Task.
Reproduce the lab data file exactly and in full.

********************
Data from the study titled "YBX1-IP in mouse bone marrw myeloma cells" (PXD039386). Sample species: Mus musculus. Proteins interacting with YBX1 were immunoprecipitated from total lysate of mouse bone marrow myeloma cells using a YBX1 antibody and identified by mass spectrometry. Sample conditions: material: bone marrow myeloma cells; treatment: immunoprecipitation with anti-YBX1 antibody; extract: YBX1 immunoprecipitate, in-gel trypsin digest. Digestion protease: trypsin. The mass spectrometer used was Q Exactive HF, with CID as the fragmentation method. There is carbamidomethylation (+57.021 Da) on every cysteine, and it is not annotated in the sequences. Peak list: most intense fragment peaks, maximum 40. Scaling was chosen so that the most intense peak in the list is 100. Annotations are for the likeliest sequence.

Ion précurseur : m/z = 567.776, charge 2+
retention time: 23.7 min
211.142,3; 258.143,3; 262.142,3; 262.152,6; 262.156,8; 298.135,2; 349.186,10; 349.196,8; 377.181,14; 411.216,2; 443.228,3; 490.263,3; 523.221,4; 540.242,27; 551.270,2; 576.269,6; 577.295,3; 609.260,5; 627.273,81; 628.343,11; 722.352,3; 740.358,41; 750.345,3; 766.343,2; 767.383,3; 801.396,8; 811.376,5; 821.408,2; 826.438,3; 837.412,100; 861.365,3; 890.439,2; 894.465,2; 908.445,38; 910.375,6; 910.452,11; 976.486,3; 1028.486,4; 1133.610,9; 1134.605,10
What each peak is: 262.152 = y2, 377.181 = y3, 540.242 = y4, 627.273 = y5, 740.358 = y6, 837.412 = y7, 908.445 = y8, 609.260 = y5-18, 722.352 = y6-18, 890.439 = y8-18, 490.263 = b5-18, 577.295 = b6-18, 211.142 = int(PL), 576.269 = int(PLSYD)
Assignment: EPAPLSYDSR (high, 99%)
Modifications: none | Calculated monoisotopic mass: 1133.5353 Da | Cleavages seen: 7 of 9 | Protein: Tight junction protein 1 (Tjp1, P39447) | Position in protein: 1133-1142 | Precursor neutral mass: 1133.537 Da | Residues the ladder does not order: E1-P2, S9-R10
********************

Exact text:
Data from the study titled "YBX1-IP in mouse bone marrw myeloma cells" (PXD039386). Sample species: Mus musculus. Proteins interacting with YBX1 were immunoprecipitated from total lysate of mouse bone marrow myeloma cells using a YBX1 antibody and identified by mass spectrometry. Sample conditions: material: bone marrow myeloma cells; treatment: immunoprecipitation with anti-YBX1 antibody; extract: YBX1 immunoprecipitate, in-gel trypsin digest. Digestion protease: trypsin. The mass spectrometer used was Q Exactive HF, with CID as the fragmentation method. There is carbamidomethylation (+57.021 Da) on every cysteine, and it is not annotated in the sequences. Peak list: most intense fragment peaks, maximum 40. Scaling was chosen so that the most intense peak in the list is 100. Annotations are for the likeliest sequence.

Ion précurseur : m/z = 567.776, charge 2+
retention time: 23.7 min
211.142,3; 258.143,3; 262.142,3; 262.152,6; 262.156,8; 298.135,2; 349.186,10; 349.196,8; 377.181,14; 411.216,2; 443.228,3; 490.263,3; 523.221,4; 540.242,27; 551.270,2; 576.269,6; 577.295,3; 609.260,5; 627.273,81; 628.343,11; 722.352,3; 740.358,41; 750.345,3; 766.343,2; 767.383,3; 801.396,8; 811.376,5; 821.408,2; 826.438,3; 837.412,100; 861.365,3; 890.439,2; 894.465,2; 908.445,38; 910.375,6; 910.452,11; 976.486,3; 1028.486,4; 1133.610,9; 1134.605,10
What each peak is: 262.152 = y2, 377.181 = y3, 540.242 = y4, 627.273 = y5, 740.358 = y6, 837.412 = y7, 908.445 = y8, 609.260 = y5-18, 722.352 = y6-18, 890.439 = y8-18, 490.263 = b5-18, 577.295 = b6-18, 211.142 = int(PL), 576.269 = int(PLSYD)
Assignment: EPAPLSYDSR (high, 99%)
Modifications: none | Calculated monoisotopic mass: 1133.5353 Da | Cleavages seen: 7 of 9 | Protein: Tight junction protein 1 (Tjp1, P39447) | Position in protein: 1133-1142 | Precursor neutral mass: 1133.537 Da | Residues the ladder does not order: E1-P2, S9-R10